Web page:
=MID(A2,FIND("BORN:",A2)+6,10)

That gets us part of the way there. We’re starting in the right spot, but 10 characters isn’t always the length of the city and state, so it leads to choppy results:

Dunedin, F
Lexington,
St. Louis,
Miami, FL 
Hialeah, F
Robstown, 
Sacramento
Coldwater,
Indianapol
Auburndale

What we need to do is tell MID the exact number of characters to return each time even though the length of the city varies. We can figure this out using FIND again.

The city name is always followed by the word “SALARY”. So, if we search for the position of that word and subtract the position of “BORN,” we’ll get the length of what’s between the two. The ultimate formula looks like spaghetti but works just fine:

=MID(A2,FIND("BORN:",A2)+6,(FIND("SALARY",A2)-(FIND("BORN:",A2)+6)))

Used on the example text, it returns:

Dunedin, FL 
Lexington, KY 
St. Louis, MO 
Miami, FL 
Hialeah, FL 
Robstown, TX 
Sacramento, CA 
Coldwater, OH 
Indianapolis, IN 
Auburndale, WI

That’s it. Fairly handy and further proof that Excel is a versatile part of the data journalists’ tool kit.

24 Responses to “Excel: Extract text with FIND and MID”

  1. salomsalom says:

    When I have this problem I always use code to solve it. I prefer to parse every row with PHP or Python and then clean the data using the functions available on the language. I supposed everyone use the tool they feel better using it.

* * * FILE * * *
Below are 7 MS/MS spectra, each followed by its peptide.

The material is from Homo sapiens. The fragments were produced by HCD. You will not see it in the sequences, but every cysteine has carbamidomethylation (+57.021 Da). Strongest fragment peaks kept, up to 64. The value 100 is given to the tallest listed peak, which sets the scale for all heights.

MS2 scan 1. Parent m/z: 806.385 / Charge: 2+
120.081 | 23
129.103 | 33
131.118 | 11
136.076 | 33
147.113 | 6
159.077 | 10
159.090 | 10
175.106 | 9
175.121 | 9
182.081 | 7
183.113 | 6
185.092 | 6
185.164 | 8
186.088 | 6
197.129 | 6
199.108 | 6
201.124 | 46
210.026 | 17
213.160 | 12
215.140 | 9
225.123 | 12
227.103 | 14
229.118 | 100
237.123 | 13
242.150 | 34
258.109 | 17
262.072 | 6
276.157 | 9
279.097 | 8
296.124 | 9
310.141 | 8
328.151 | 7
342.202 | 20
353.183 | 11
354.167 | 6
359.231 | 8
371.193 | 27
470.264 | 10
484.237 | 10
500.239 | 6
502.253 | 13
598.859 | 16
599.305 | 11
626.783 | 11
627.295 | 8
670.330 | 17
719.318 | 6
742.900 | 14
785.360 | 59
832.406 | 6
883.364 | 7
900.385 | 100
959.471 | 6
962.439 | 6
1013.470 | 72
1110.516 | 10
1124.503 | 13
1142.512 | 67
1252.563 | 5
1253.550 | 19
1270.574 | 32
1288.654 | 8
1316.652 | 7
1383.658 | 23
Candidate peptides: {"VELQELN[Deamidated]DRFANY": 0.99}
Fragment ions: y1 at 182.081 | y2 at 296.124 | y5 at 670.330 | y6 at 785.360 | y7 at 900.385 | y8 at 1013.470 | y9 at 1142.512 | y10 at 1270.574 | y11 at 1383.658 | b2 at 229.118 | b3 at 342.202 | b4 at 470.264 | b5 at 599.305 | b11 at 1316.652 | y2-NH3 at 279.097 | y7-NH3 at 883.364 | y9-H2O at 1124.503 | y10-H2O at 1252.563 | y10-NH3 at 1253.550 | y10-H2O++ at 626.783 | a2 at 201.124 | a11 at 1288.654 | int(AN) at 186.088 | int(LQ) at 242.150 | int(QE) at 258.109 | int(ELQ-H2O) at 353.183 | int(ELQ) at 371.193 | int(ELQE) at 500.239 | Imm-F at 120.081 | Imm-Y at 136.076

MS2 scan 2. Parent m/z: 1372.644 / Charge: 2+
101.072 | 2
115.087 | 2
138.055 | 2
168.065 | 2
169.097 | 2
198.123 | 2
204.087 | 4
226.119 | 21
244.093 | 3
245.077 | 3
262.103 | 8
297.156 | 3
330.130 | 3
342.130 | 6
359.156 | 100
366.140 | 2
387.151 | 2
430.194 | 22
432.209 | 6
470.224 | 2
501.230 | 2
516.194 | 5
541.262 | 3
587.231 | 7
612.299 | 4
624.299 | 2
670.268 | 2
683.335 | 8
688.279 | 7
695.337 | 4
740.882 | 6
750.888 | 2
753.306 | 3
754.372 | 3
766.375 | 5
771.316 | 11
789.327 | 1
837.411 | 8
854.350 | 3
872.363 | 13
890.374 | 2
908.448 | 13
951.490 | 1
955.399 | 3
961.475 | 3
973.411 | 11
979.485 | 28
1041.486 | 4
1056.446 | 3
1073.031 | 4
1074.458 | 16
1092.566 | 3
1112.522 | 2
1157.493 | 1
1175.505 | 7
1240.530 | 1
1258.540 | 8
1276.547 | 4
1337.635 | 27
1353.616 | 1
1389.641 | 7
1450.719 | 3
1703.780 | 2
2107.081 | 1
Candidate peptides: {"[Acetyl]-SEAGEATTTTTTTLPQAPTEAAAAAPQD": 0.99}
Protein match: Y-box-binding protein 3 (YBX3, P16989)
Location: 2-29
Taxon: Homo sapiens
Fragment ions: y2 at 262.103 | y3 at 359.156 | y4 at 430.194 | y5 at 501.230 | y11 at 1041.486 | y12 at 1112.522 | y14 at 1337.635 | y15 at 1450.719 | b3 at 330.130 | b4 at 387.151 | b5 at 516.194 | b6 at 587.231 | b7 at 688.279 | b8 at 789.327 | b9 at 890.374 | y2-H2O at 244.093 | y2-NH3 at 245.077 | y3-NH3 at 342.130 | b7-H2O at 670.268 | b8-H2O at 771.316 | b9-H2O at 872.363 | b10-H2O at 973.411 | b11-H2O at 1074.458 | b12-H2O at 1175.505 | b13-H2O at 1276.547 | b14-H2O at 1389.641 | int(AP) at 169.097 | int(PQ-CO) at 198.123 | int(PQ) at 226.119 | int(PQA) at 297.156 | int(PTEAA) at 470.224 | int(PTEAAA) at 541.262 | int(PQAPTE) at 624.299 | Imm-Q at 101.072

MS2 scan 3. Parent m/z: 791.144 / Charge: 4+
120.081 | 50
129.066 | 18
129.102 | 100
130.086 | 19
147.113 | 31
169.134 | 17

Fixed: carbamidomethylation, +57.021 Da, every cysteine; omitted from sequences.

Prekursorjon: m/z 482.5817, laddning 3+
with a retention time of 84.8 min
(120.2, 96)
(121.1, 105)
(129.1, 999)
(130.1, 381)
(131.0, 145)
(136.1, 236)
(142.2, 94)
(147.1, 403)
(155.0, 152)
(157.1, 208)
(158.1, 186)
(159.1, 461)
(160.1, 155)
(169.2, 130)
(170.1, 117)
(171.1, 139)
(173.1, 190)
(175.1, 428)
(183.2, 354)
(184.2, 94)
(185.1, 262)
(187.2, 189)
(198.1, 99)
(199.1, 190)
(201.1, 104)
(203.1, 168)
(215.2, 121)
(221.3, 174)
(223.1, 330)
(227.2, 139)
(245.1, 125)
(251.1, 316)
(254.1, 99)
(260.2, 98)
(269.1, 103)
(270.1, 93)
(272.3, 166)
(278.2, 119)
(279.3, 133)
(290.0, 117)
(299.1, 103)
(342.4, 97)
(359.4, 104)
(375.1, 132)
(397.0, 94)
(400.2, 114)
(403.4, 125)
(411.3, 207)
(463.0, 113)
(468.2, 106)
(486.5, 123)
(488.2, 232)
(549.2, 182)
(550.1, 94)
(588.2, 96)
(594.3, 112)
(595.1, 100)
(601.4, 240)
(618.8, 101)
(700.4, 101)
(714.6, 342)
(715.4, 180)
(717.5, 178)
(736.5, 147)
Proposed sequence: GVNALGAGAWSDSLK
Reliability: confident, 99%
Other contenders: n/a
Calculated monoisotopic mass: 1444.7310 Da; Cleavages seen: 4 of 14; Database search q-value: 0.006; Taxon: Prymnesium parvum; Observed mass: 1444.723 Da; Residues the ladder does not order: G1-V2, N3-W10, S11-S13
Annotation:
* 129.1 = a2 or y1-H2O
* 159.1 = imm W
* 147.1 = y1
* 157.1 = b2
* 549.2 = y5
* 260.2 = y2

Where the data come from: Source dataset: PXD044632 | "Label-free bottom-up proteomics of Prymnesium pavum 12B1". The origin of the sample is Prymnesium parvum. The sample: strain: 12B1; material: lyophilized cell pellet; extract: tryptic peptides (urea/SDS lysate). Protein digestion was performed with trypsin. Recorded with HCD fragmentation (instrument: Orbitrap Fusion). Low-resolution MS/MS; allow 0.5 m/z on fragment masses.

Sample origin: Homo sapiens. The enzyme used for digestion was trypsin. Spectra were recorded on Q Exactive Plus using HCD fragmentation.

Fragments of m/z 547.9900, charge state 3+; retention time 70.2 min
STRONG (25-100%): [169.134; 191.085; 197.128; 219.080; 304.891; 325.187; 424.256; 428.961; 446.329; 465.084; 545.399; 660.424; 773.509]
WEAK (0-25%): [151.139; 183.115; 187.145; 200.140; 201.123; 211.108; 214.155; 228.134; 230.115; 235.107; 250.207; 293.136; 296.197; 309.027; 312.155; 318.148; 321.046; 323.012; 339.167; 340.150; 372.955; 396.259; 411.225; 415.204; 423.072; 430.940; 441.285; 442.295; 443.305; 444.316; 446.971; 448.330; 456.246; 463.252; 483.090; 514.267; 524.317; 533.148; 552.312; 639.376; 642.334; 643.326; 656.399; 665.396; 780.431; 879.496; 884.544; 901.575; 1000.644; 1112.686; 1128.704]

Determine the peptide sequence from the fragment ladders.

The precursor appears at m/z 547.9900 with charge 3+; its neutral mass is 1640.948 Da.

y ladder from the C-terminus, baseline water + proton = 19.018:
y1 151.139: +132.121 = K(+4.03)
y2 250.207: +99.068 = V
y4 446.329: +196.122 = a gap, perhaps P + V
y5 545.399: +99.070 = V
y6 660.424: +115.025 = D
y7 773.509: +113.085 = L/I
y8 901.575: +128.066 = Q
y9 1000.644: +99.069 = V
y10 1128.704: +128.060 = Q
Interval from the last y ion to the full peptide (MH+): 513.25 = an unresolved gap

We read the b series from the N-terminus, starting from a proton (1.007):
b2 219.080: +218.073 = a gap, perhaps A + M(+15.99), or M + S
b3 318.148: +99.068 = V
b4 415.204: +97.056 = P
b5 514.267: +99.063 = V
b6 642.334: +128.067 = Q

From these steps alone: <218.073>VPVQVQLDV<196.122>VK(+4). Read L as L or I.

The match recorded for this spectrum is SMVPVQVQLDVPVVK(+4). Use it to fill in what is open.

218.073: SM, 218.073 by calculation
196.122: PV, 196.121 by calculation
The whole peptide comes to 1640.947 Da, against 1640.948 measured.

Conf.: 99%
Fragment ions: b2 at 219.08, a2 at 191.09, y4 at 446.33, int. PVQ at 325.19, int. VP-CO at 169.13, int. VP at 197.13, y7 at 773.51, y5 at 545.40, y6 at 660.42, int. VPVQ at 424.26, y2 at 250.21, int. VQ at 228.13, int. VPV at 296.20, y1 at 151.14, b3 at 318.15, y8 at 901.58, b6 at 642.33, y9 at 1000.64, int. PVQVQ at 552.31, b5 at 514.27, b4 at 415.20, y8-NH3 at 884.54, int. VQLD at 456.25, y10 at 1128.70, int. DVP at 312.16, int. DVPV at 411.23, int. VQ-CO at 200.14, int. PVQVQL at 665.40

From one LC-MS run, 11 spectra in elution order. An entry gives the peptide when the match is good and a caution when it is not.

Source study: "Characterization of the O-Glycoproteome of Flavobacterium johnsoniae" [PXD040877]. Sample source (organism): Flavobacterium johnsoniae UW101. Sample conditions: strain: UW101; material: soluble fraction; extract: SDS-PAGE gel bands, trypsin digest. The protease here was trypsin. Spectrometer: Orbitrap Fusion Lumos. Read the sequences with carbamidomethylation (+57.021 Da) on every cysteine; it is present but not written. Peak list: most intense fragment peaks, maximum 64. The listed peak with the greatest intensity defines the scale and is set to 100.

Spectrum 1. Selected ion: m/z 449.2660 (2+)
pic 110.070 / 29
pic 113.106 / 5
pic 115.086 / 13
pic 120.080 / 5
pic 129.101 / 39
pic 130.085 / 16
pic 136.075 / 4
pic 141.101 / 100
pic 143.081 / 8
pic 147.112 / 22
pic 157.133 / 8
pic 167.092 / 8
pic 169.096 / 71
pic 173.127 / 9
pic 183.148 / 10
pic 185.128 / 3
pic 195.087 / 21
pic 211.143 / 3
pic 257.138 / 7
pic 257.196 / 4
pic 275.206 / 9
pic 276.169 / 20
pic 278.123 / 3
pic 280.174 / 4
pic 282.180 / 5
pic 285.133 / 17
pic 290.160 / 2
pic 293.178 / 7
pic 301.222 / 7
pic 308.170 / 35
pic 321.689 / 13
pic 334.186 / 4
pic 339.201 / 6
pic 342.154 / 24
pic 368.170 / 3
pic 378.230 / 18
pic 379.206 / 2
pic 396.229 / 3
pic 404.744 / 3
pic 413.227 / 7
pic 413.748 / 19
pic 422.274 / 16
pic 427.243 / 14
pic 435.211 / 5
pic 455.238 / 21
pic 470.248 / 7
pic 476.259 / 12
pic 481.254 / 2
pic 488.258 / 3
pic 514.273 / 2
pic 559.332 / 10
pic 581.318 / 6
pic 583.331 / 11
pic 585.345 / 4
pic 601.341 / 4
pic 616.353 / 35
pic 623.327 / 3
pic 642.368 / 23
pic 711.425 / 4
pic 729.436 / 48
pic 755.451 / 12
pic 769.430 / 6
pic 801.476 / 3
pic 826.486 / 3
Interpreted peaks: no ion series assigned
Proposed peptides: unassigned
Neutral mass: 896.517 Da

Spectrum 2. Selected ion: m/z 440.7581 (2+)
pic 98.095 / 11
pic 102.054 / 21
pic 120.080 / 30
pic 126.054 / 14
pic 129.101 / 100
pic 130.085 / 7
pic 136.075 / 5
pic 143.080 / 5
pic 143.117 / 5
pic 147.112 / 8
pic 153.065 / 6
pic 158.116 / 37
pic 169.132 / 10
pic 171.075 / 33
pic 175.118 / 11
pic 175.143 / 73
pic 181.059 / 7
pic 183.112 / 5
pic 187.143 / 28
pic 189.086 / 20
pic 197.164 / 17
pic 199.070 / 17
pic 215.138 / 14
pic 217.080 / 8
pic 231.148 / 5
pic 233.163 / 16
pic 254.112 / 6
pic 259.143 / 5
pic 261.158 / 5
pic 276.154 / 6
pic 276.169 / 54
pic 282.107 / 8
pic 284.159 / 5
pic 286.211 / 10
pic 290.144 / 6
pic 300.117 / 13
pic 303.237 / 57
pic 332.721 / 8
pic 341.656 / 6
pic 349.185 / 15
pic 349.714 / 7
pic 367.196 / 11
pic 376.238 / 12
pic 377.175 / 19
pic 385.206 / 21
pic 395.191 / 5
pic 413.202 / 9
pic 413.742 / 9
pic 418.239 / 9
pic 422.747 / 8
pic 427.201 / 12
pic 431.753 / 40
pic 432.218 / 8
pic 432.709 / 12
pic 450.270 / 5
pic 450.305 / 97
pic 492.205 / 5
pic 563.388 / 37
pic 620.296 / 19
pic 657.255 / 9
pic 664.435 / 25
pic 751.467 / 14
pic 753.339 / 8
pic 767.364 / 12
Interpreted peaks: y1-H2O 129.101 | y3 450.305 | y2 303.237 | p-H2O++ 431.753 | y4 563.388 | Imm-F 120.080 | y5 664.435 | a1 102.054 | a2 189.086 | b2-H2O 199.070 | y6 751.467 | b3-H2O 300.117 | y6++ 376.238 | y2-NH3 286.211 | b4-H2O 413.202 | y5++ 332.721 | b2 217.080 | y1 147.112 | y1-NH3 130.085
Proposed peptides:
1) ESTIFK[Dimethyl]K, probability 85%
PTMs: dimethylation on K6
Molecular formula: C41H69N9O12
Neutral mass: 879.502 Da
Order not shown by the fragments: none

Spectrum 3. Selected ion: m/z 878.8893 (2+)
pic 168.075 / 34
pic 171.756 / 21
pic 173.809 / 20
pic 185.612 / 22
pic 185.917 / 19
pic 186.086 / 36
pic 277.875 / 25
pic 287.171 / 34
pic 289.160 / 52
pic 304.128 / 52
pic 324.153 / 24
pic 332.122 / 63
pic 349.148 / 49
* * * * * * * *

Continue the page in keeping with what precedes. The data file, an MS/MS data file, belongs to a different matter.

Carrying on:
2. Anthony says:

    Agreed — if you’re a coder, that’s a good way to go. I like using regular expressions, for example, or string functions in Python.

    For those people who don’t code but use Excel quite a bit, this is an approach they can take without too much pain.

  3. sbakke says:

    This was super helpful! Thank you!

  4. Michael says:

    This was great..thank you!

  5. Lyla says:

    Excellent! Now I can move on to the truly horrific part of my project.

  6. Anthony says:

    Lyla,

    I hope it’s not that bad!

  7. cam says:

    very helpful
    thank you

  8. troy says:

    Anthony,

    Thanks man! Perfect to what I need.

    salomsalom,

    May I ask why coders and programmers with years and decades of experience feel the need to hijack every one else’s blog posts? I am new to coding and programming. I searched for (and found) this post which does exactly what I need it to.